September 17, 2012 8:00 AM, EDT
Editorial: Reckless Texas
This Editorial appears in the Sept. 17 print edition of Transport Topics. Click here to subscribe today.

For years, we’ve been battling to get the nation’s highway speeds under control. We all know that slowing down a little saves many lives and loads of fuel. And while we’ve not been very successful in getting the politicians to listen, many responsible truck fleets have taken up the cause and have placed speed limiters on their vehicles.

Now comes Texas.

In a brazen display of recklessness, and with utter disregard for the safety implications of its decision, Texas has decided to let its private “partner” on a section of State Highway 130, also called Pickle Parkway, post an 85-mile-per-hour speed limit, the highest in the country, when it opens.

And as far as we can see, state officials made this unacceptable decision primarily to reap $100 million from that “partner,” a joint venture of Zachry American Infrastructure and Cintra Concesiones de Infraestructuras de Transporte S.A. Because the faster speeds are expected to draw more customers, the “partners” are willing to pay more to the state.

As American Trucking Associations President Bill Graves said last week, “At the end of the day, excessive speed is the greatest threat to highway safety, and by giving motorists carte blanche to put the pedal to the metal, Texas is raising the risk of more crashes, as well as more severe crashes.”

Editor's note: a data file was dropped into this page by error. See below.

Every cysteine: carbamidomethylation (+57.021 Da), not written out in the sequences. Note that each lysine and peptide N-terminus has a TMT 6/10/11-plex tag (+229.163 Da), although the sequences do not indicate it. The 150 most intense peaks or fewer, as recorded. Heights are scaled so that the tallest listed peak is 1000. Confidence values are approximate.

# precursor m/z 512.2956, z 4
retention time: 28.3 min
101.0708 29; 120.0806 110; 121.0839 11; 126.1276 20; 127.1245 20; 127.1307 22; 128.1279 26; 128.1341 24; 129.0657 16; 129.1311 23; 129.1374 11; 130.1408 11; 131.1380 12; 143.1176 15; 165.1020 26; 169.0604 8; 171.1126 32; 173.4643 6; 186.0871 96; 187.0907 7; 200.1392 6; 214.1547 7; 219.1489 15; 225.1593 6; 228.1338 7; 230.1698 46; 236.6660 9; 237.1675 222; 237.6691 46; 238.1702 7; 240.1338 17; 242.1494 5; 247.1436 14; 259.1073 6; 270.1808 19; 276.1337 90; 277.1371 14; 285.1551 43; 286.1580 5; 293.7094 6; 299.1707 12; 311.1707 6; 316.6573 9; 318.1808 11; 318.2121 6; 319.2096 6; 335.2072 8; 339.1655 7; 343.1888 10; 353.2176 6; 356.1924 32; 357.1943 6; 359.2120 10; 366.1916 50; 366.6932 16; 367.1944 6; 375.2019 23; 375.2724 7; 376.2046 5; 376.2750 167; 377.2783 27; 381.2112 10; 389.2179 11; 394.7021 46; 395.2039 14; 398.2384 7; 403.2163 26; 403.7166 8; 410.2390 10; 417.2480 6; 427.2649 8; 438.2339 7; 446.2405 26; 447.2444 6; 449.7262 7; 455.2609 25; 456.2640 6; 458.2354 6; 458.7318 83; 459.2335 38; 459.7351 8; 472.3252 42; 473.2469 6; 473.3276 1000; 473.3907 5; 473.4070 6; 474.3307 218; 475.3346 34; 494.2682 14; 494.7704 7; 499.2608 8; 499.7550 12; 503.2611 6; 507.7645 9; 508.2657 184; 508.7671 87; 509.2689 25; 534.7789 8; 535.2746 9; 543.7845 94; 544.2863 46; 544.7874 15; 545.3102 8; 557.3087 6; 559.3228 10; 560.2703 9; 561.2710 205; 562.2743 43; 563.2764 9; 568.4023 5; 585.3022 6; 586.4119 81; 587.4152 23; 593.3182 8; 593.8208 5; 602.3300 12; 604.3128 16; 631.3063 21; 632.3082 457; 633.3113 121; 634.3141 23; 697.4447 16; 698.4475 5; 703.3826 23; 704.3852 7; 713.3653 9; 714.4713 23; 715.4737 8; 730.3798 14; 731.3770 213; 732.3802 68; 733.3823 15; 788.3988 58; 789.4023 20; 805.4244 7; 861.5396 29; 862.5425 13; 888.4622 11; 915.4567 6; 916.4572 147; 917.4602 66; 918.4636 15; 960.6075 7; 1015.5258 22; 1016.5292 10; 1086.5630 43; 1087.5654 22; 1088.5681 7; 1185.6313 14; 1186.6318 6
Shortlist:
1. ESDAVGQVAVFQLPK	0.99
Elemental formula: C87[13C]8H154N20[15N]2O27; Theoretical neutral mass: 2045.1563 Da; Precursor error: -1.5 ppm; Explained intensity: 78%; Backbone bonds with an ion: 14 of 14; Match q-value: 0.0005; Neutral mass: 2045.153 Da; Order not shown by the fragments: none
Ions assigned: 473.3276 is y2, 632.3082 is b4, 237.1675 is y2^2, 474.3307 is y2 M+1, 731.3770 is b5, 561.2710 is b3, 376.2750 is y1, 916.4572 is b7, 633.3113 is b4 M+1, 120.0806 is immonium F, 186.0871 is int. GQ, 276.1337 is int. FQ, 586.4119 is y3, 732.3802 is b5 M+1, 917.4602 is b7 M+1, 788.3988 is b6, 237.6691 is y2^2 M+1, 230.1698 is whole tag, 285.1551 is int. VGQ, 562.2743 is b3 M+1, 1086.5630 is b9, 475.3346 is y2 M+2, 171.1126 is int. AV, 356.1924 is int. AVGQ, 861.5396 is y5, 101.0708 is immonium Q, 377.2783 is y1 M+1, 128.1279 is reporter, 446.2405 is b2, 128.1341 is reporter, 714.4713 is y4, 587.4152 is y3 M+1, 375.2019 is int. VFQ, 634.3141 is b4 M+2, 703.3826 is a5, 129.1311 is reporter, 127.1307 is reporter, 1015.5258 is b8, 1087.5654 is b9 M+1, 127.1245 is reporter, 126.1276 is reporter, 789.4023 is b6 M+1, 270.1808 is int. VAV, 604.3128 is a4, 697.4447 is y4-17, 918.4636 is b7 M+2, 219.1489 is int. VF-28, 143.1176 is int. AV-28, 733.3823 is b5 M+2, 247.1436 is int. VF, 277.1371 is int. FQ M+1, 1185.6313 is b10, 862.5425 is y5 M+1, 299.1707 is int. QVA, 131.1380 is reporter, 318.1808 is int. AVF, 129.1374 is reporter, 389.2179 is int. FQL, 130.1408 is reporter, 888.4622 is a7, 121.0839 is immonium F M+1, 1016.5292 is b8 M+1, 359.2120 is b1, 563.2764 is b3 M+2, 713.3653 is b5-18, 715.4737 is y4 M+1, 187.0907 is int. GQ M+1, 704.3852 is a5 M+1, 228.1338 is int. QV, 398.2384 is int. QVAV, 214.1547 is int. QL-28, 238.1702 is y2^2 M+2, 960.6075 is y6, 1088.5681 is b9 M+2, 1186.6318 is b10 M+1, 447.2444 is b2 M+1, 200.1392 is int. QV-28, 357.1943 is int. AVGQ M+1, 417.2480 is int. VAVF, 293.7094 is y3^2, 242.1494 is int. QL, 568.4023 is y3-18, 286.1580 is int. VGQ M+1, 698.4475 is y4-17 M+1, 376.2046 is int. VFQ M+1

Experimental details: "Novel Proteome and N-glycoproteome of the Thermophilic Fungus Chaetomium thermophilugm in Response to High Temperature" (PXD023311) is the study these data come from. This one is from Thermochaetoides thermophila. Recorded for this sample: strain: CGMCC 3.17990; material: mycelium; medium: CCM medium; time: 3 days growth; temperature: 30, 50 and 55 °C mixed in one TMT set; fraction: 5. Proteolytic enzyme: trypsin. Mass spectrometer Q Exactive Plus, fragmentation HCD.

While state officials said they were sure the roadway would be safe at these speeds, Graves said, “It is simply unfathomable that a state would allow drivers to put themselves and others at risk by increasing speed limits to such excessive heights.”

Interestingly enough, the state recently lowered the speed limit on a road that runs alongside the new toll road, U.S. 183, to 55 mph from 65 mph.

The leaders at the Owner-Operator Independent Drivers Association get it. They told our reporters, “The controversy of having 85 mph and 55 mph speed limits on those routes doesn’t appear to be done to enhance transportation for highway users. It looks like the state is working in collusion with [the private ‘partners’] to maximize its revenue.”

As Graves said, the move by Texas was an “obvious attempt” to generate more traffic — and thus more revenue — for the state’s “partner” in the venture, which “highlights the trade-offs associated with relying too much on the private sector to finance highways.”

ATA has asked Texas to undo its decision to allow the 85 mph limit. We join in that call.